Aug. 15, 2017 – A state appeals court recently upheld the search of a man who was walking on the interstate to retrieve gas for his vehicle despite the man’s argument that the officer did not have reasonable suspicion to believe he possessed a weapon.
Kavin Nesbit and a friend were walking down Interstate-94 in Kenosha County with a gas can. Their vehicle ran out of gas, and they were walking to a gas station.
A state trooper pulled behind them and engaged them in a normal conversation before offering to give them a ride, informing them that walking on expressways is illegal.
Department policy requires a frisk before entering squad cars, so the trooper asked about weapons and intended to frisk them both before entering the squad car.
Nesbit’s friend said he had no weapons with no change in demeanor. But Nesbit’s demeanor appeared to change with the question. The officer frisked Nesbit, revealing a loaded firearm on his left hip. He was charged with felony possession of a firearm and marijuana possession that he later admitted at the county jail.
Nesbit moved to suppress the evidence, arguing the state trooper’s search was not supported by reasonable suspicion. He pled guilty to firearm possession after the circuit court denied the motion, and appealed. But the District II Court of Appeals affirmed.
In State v. Nesbit, 2016AP224-CR (Aug. 9, 2017), a three-judge panel held that the trooper “had reasonable suspicion that Nesbit was armed and dangerous.”
The panel said it was a close case and “comes down to one key fact and the rational inferences to be drawn therefrom in light of additional facts.” The key fact? It was Nesbit’s change in demeanor when the trooper asked him if he had any weapons.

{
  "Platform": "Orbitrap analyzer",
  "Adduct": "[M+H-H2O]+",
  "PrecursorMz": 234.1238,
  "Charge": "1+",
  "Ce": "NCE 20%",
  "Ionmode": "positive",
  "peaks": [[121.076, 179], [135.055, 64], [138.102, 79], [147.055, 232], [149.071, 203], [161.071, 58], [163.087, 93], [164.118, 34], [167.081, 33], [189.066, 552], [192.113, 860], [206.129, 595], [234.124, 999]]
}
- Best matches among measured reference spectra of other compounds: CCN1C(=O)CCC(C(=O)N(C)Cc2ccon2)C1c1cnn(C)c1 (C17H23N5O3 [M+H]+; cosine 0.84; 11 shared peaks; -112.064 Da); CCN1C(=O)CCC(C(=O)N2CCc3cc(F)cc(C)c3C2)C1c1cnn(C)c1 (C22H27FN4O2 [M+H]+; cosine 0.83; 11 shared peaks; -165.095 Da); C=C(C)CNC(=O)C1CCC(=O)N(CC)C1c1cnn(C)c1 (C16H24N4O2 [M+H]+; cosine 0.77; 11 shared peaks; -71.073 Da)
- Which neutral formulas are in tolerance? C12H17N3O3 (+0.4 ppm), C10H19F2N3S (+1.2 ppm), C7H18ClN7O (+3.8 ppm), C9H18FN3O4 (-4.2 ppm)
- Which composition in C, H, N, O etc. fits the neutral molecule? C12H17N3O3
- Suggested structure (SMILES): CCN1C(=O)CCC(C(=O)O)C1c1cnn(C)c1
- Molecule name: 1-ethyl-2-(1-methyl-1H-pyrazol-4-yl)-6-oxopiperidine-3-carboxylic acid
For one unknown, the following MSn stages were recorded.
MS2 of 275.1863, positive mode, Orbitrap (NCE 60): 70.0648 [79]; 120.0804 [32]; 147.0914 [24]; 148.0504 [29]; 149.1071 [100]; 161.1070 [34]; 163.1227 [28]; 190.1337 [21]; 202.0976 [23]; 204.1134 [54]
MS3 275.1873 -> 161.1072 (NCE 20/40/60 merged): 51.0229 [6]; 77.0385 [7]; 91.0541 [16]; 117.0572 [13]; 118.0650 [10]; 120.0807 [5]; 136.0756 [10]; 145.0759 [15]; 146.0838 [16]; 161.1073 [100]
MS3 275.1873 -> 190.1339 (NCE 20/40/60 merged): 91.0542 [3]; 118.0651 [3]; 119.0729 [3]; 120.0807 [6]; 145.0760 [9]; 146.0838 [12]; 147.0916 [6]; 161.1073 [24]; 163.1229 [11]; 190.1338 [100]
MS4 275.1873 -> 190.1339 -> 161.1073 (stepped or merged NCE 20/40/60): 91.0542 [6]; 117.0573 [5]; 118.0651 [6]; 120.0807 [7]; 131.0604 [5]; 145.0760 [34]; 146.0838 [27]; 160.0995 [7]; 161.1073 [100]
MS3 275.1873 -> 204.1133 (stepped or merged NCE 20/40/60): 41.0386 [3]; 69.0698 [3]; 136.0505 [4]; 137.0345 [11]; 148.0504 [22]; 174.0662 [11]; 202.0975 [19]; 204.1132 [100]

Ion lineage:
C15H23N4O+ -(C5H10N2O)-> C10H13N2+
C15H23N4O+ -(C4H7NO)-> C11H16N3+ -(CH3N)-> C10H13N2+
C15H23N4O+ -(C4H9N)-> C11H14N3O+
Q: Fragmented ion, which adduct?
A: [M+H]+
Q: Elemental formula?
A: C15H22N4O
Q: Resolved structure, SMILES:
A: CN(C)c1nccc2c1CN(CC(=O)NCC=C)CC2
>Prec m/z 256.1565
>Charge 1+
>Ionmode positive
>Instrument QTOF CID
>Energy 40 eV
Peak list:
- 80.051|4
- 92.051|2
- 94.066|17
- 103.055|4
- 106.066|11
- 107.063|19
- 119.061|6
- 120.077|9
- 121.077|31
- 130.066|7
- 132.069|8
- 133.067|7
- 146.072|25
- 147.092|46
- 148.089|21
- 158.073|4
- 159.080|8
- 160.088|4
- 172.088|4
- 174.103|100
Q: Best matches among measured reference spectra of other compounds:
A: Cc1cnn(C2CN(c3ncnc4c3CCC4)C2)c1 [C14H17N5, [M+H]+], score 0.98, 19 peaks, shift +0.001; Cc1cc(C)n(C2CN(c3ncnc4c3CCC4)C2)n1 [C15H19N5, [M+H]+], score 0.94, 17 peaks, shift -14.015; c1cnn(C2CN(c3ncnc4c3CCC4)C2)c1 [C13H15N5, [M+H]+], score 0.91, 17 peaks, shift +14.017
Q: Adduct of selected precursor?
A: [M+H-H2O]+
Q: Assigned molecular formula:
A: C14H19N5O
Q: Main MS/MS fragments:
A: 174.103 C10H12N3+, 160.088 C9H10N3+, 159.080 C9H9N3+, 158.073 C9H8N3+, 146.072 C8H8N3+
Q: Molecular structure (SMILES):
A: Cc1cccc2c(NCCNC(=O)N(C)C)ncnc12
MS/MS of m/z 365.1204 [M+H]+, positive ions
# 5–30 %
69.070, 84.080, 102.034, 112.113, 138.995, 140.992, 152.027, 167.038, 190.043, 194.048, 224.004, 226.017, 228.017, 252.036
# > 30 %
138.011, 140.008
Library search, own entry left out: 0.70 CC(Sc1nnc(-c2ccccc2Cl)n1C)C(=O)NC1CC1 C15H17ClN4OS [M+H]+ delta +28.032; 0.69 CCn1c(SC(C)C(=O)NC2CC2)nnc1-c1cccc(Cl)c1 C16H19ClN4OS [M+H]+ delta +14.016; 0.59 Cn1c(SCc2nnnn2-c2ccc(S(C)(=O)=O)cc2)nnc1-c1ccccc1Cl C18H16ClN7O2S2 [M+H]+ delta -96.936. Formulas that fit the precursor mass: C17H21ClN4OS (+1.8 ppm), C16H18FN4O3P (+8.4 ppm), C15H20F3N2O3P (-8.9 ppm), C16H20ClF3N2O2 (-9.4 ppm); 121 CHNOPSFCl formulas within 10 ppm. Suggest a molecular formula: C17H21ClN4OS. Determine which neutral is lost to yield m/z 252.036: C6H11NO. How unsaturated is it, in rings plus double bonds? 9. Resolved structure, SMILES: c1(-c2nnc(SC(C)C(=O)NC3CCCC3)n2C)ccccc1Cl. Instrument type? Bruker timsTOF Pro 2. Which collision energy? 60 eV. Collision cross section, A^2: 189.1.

“One who reacts to a question by quieting down, becoming deflated, and responding demurely does so for a reason,” wrote Judge Brian Hagedorn.
“A reasonably prudent officer seeing this response to a question about weapons would be suspicious and wonder if the answer was truthful.”
Judge Hagedorn said a relevant factor in determining if someone is armed and dangerous is abnormal behavior or unusual responses when interacting with police.
The panel noted that the state trooper, David Fowles, took measures to mitigate danger before frisking Nesbit – such as positioning him in relation to Nesbit’s friend – an indication that he had suspicion that Nesbit might have lied about possessing a weapon.
“With no protection from a second law enforcement officer and no bulletproof glass separating Fowles from his passengers, a reasonably prudent officer would be concerned for his or her safety,” Judge Hagedorn noted.